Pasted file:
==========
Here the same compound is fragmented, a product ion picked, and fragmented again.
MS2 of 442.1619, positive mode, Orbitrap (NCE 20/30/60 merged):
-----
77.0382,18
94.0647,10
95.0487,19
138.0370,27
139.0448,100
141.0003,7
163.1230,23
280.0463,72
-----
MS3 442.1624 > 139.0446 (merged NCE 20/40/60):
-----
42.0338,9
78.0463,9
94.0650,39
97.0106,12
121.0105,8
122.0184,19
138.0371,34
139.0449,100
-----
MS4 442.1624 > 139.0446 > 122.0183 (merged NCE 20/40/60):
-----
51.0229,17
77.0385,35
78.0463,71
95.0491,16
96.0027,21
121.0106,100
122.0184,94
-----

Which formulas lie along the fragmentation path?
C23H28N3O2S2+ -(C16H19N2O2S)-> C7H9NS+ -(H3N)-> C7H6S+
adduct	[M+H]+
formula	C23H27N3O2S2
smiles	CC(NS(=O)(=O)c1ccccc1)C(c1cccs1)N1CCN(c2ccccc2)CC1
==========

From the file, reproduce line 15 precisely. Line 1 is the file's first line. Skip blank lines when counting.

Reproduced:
42.0338,9